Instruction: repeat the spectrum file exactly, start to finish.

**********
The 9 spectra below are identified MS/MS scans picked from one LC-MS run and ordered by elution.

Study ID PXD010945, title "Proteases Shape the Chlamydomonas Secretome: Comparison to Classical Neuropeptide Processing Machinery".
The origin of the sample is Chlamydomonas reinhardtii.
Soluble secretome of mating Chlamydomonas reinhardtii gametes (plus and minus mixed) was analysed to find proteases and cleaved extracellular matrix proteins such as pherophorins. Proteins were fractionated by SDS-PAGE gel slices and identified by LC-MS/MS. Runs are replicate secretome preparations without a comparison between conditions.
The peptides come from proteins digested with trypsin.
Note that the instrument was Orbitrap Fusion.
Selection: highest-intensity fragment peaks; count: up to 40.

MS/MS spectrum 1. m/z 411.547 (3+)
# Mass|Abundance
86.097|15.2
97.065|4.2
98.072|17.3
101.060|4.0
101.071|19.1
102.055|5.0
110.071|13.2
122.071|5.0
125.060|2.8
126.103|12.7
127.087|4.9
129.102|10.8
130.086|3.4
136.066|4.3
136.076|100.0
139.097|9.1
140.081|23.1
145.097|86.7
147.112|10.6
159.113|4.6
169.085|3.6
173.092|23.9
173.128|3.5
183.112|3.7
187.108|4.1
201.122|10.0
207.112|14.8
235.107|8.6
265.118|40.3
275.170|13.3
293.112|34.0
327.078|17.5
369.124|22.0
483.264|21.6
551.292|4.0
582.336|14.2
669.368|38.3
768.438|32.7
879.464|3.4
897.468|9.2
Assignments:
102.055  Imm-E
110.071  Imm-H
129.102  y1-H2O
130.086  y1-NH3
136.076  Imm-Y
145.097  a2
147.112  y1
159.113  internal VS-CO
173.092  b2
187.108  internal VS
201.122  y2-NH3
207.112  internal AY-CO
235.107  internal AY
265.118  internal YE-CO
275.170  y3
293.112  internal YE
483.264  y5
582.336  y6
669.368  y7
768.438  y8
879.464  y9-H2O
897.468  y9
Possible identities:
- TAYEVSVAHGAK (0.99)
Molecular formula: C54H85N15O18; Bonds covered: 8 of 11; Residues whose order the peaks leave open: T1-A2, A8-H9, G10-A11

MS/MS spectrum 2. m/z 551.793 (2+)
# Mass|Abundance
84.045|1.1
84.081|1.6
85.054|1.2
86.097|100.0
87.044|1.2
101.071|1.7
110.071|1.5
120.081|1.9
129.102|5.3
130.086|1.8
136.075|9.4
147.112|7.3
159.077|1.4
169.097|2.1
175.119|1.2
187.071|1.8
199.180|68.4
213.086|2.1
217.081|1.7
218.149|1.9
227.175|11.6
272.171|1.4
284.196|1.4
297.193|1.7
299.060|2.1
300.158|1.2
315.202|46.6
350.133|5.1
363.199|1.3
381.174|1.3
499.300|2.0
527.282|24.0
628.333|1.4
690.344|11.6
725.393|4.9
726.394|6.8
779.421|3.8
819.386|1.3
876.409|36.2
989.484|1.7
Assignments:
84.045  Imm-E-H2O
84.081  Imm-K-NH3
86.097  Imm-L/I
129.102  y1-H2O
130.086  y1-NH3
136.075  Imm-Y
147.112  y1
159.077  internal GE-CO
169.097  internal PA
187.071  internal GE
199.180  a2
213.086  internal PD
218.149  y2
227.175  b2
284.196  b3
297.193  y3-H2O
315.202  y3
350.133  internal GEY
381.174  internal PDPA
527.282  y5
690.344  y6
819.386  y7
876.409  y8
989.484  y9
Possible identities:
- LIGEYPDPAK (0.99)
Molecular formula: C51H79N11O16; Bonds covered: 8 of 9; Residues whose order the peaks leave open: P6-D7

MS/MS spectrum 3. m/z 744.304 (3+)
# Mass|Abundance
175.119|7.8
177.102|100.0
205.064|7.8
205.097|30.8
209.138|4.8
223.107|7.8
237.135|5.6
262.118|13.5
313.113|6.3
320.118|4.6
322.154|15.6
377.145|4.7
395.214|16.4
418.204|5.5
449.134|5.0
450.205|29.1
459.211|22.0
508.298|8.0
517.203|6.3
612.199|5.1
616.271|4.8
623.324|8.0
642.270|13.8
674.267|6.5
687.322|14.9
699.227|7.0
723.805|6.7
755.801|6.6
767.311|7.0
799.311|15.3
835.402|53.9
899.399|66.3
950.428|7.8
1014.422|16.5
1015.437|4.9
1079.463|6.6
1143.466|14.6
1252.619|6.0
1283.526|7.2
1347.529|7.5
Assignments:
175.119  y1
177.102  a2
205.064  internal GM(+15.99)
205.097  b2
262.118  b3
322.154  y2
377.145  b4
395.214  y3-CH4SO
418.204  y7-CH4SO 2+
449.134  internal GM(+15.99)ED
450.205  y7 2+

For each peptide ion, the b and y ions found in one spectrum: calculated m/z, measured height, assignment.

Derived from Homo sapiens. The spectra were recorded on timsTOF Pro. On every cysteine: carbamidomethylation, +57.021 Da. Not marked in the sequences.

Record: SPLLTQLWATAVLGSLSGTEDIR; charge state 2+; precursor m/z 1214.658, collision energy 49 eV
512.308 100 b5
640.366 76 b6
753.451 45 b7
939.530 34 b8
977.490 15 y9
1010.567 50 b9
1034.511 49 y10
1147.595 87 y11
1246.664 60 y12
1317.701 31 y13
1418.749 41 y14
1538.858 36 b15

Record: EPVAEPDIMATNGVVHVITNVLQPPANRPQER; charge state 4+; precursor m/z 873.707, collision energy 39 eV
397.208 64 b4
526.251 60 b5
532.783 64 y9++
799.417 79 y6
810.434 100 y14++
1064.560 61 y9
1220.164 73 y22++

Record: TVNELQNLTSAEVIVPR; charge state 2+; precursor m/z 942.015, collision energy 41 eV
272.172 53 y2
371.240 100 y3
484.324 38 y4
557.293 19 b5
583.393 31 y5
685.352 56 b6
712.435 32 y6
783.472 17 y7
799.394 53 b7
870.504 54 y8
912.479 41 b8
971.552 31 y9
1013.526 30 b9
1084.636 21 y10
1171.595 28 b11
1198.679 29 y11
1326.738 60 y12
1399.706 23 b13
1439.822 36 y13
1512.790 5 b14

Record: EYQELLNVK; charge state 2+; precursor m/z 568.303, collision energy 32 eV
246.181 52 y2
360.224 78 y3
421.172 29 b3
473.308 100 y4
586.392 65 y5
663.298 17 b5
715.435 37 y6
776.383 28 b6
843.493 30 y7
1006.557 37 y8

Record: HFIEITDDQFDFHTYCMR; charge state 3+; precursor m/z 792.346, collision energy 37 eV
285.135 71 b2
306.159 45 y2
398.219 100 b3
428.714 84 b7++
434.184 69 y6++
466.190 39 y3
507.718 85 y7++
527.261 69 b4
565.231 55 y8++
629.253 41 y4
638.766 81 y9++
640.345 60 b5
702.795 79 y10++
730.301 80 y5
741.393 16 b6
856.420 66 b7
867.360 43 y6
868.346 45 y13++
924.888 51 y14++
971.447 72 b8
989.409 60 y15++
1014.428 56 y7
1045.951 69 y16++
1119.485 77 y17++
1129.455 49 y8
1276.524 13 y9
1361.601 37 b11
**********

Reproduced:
The 9 spectra below are identified MS/MS scans picked from one LC-MS run and ordered by elution.

Study ID PXD010945, title "Proteases Shape the Chlamydomonas Secretome: Comparison to Classical Neuropeptide Processing Machinery".
The origin of the sample is Chlamydomonas reinhardtii.
Soluble secretome of mating Chlamydomonas reinhardtii gametes (plus and minus mixed) was analysed to find proteases and cleaved extracellular matrix proteins such as pherophorins. Proteins were fractionated by SDS-PAGE gel slices and identified by LC-MS/MS. Runs are replicate secretome preparations without a comparison between conditions.
The peptides come from proteins digested with trypsin.
Note that the instrument was Orbitrap Fusion.
Selection: highest-intensity fragment peaks; count: up to 40.

MS/MS spectrum 1. m/z 411.547 (3+)
# Mass|Abundance
86.097|15.2
97.065|4.2
98.072|17.3
101.060|4.0
101.071|19.1
102.055|5.0
110.071|13.2
122.071|5.0
125.060|2.8
126.103|12.7
127.087|4.9
129.102|10.8
130.086|3.4
136.066|4.3
136.076|100.0
139.097|9.1
140.081|23.1
145.097|86.7
147.112|10.6
159.113|4.6
169.085|3.6
173.092|23.9
173.128|3.5
183.112|3.7
187.108|4.1
201.122|10.0
207.112|14.8
235.107|8.6
265.118|40.3
275.170|13.3
293.112|34.0
327.078|17.5
369.124|22.0
483.264|21.6
551.292|4.0
582.336|14.2
669.368|38.3
768.438|32.7
879.464|3.4
897.468|9.2
Assignments:
102.055  Imm-E
110.071  Imm-H
129.102  y1-H2O
130.086  y1-NH3
136.076  Imm-Y
145.097  a2
147.112  y1
159.113  internal VS-CO
173.092  b2
187.108  internal VS
201.122  y2-NH3
207.112  internal AY-CO
235.107  internal AY
265.118  internal YE-CO
275.170  y3
293.112  internal YE
483.264  y5
582.336  y6
669.368  y7
768.438  y8
879.464  y9-H2O
897.468  y9
Possible identities:
- TAYEVSVAHGAK (0.99)
Molecular formula: C54H85N15O18; Bonds covered: 8 of 11; Residues whose order the peaks leave open: T1-A2, A8-H9, G10-A11

MS/MS spectrum 2. m/z 551.793 (2+)
# Mass|Abundance
84.045|1.1
84.081|1.6
85.054|1.2
86.097|100.0
87.044|1.2
101.071|1.7
110.071|1.5
120.081|1.9
129.102|5.3
130.086|1.8
136.075|9.4
147.112|7.3
159.077|1.4
169.097|2.1
175.119|1.2
187.071|1.8
199.180|68.4
213.086|2.1
217.081|1.7
218.149|1.9
227.175|11.6
272.171|1.4
284.196|1.4
297.193|1.7
299.060|2.1
300.158|1.2
315.202|46.6
350.133|5.1
363.199|1.3
381.174|1.3
499.300|2.0
527.282|24.0
628.333|1.4
690.344|11.6
725.393|4.9
726.394|6.8
779.421|3.8
819.386|1.3
876.409|36.2
989.484|1.7
Assignments:
84.045  Imm-E-H2O
84.081  Imm-K-NH3
86.097  Imm-L/I
129.102  y1-H2O
130.086  y1-NH3
136.075  Imm-Y
147.112  y1
159.077  internal GE-CO
169.097  internal PA
187.071  internal GE
199.180  a2
213.086  internal PD
218.149  y2
227.175  b2
284.196  b3
297.193  y3-H2O
315.202  y3
350.133  internal GEY
381.174  internal PDPA
527.282  y5
690.344  y6
819.386  y7
876.409  y8
989.484  y9
Possible identities:
- LIGEYPDPAK (0.99)
Molecular formula: C51H79N11O16; Bonds covered: 8 of 9; Residues whose order the peaks leave open: P6-D7

MS/MS spectrum 3. m/z 744.304 (3+)
# Mass|Abundance
175.119|7.8
177.102|100.0
205.064|7.8
205.097|30.8
209.138|4.8
223.107|7.8
237.135|5.6
262.118|13.5
313.113|6.3
320.118|4.6
322.154|15.6
377.145|4.7
395.214|16.4
418.204|5.5
449.134|5.0
450.205|29.1
459.211|22.0
508.298|8.0
517.203|6.3
612.199|5.1
616.271|4.8
623.324|8.0
642.270|13.8
674.267|6.5
687.322|14.9
699.227|7.0
723.805|6.7
755.801|6.6
767.311|7.0
799.311|15.3
835.402|53.9
899.399|66.3
950.428|7.8
1014.422|16.5
1015.437|4.9
1079.463|6.6
1143.466|14.6
1252.619|6.0
1283.526|7.2
1347.529|7.5
Assignments:
175.119  y1
177.102  a2
205.064  internal GM(+15.99)
205.097  b2
262.118  b3
322.154  y2
377.145  b4
395.214  y3-CH4SO
418.204  y7-CH4SO 2+
449.134  internal GM(+15.99)ED
450.205  y7 2+

For each peptide ion, the b and y ions found in one spectrum: calculated m/z, measured height, assignment.

Derived from Homo sapiens. The spectra were recorded on timsTOF Pro. On every cysteine: carbamidomethylation, +57.021 Da. Not marked in the sequences.

Record: SPLLTQLWATAVLGSLSGTEDIR; charge state 2+; precursor m/z 1214.658, collision energy 49 eV
512.308 100 b5
640.366 76 b6
753.451 45 b7
939.530 34 b8
977.490 15 y9
1010.567 50 b9
1034.511 49 y10
1147.595 87 y11
1246.664 60 y12
1317.701 31 y13
1418.749 41 y14
1538.858 36 b15

Record: EPVAEPDIMATNGVVHVITNVLQPPANRPQER; charge state 4+; precursor m/z 873.707, collision energy 39 eV
397.208 64 b4
526.251 60 b5
532.783 64 y9++
799.417 79 y6
810.434 100 y14++
1064.560 61 y9
1220.164 73 y22++

Record: TVNELQNLTSAEVIVPR; charge state 2+; precursor m/z 942.015, collision energy 41 eV
272.172 53 y2
371.240 100 y3
484.324 38 y4
557.293 19 b5
583.393 31 y5
685.352 56 b6
712.435 32 y6
783.472 17 y7
799.394 53 b7
870.504 54 y8
912.479 41 b8
971.552 31 y9
1013.526 30 b9
1084.636 21 y10
1171.595 28 b11
1198.679 29 y11
1326.738 60 y12
1399.706 23 b13
1439.822 36 y13
1512.790 5 b14

Record: EYQELLNVK; charge state 2+; precursor m/z 568.303, collision energy 32 eV
246.181 52 y2
360.224 78 y3
421.172 29 b3
473.308 100 y4
586.392 65 y5
663.298 17 b5
715.435 37 y6
776.383 28 b6
843.493 30 y7
1006.557 37 y8

Record: HFIEITDDQFDFHTYCMR; charge state 3+; precursor m/z 792.346, collision energy 37 eV
285.135 71 b2
306.159 45 y2
398.219 100 b3
428.714 84 b7++
434.184 69 y6++
466.190 39 y3
507.718 85 y7++
527.261 69 b4
565.231 55 y8++
629.253 41 y4
638.766 81 y9++
640.345 60 b5
702.795 79 y10++
730.301 80 y5
741.393 16 b6
856.420 66 b7
867.360 43 y6
868.346 45 y13++
924.888 51 y14++
971.447 72 b8
989.409 60 y15++
1014.428 56 y7
1045.951 69 y16++
1119.485 77 y17++
1129.455 49 y8
1276.524 13 y9
1361.601 37 b11